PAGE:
#Interview by literary critic Jeon So-yeong

Park repetitively and consistently described the war and the painful memories associated with it. But her stories were not all about individual sorrows or the healing process. She wanted to tell us that this series of historical events, from the Japanese occupation of Korea to the division of the country, was violence that destroyed love, the most basic requisite for human beings. 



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The two families decided to marry them. But he adamantly refused to get married. He took her through the misty moonlit night of the early spring with the snow still remaining, until the rooster crowed at dawn, in an attempt to make Gob-dan understand how much he loved her even if others didn’t. 

But even if he had spent a night at a watermill somewhere, Gob-dan’s parents and villagers would have trusted that Man-deuk’s hands couldn’t have dared to touch Gob-dan’s breasts.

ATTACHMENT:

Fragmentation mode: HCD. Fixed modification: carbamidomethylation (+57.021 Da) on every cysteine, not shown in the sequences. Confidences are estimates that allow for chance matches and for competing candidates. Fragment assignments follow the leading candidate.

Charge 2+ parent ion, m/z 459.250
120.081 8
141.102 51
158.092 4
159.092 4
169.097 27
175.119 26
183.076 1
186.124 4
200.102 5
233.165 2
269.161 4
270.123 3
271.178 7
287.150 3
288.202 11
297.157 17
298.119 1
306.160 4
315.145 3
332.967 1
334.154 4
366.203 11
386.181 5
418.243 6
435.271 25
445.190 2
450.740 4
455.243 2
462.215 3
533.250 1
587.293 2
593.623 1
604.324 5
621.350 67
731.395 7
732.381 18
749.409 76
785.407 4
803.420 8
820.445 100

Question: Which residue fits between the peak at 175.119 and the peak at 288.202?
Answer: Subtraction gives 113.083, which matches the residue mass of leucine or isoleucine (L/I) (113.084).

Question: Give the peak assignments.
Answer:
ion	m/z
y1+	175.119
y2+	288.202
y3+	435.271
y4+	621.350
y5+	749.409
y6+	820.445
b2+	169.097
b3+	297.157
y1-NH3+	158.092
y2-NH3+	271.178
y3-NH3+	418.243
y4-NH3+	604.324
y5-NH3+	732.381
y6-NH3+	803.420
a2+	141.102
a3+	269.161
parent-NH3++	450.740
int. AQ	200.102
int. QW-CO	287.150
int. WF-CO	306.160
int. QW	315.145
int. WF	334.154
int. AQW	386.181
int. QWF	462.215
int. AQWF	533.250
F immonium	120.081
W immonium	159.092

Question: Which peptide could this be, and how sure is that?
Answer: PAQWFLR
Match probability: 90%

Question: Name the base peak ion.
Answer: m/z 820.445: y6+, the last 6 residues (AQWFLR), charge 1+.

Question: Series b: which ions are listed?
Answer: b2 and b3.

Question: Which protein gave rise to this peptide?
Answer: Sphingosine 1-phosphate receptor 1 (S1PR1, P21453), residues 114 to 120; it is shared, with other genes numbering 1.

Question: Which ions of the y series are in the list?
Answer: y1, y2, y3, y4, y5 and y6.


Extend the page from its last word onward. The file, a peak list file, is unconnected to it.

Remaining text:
It was that sort of time. It might have been the age of innocence or of stupidity, but that’s how we respected one another. 




양가에서는 혼사를 치르려고 했다.

그러나 그는 한사코 혼사치르기를 거부했다.

남들이 다 안 알아줘도 곱단이한테만은 그의 사랑법을 이해시키려고

잔설이 아직 남아있는 이른 봄의 으스름달밤을 

새벽닭이 울 때까지 끌고 다녔다고 한다.

그러나 어디 방앗간 같은 데서 밤을 지냈다고 해도

만득이의 손길이 곱단이의 젖가슴도 범하지 못하였으리라는 걸

곱단이의 부모도, 마을 사람들도 믿었다.


그런 시대였다. 순결한 시대였는지, 바보 같은 시대였는지는 모르지만

그 때 우리가 존중한 법도라는 건 그런 거였다.




So, Man-deuk was drafted into the military and the two had to part. 

Then another wave of terrible rumors began sweeping the village. Comfort women. 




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Gob-dan’s family frantically married off the precious daughter as his second wife. 

The only thing the villagers who had looked kindly at and vouched for Man-deuk and Gob-dan’s romance could do for Gob-dan now was to not give her up to the Japanese soldiers. 




곱단이네는 그 고운 딸을 번갯불에 콩 궈 먹듯이

그 재취자리로 보내버렸다.


만득이와 곱단이의 연애를 어여삐 여기고 스스로 증인이 된 마을 어른들도

이제 곱단이를 위해 할 수 있는 일은

일본군에게 내주지 않는 일뿐이었다.




Gob-dan’s hometown was just south of the 38th parallel line and all access to Sinuiju in the north was blocked, leaving Gob-dan with no way to come back home.







Park Wan-suh (Oct. 20, 1931~Jan. 22, 2011) 

Born in Gaepung-gun County, Gyeonggi-do Prov.

Entered Seoul National University’s Korean literature department in 1950 but dropped out because of the Korean War.

Her writing career began in 1970 when “The Naked Tree” won the long fiction award sponsored by a women’s magazine. 

Won the Korean National Literature Award in 1980, the Yi Sang Literary Award in 1981, and more.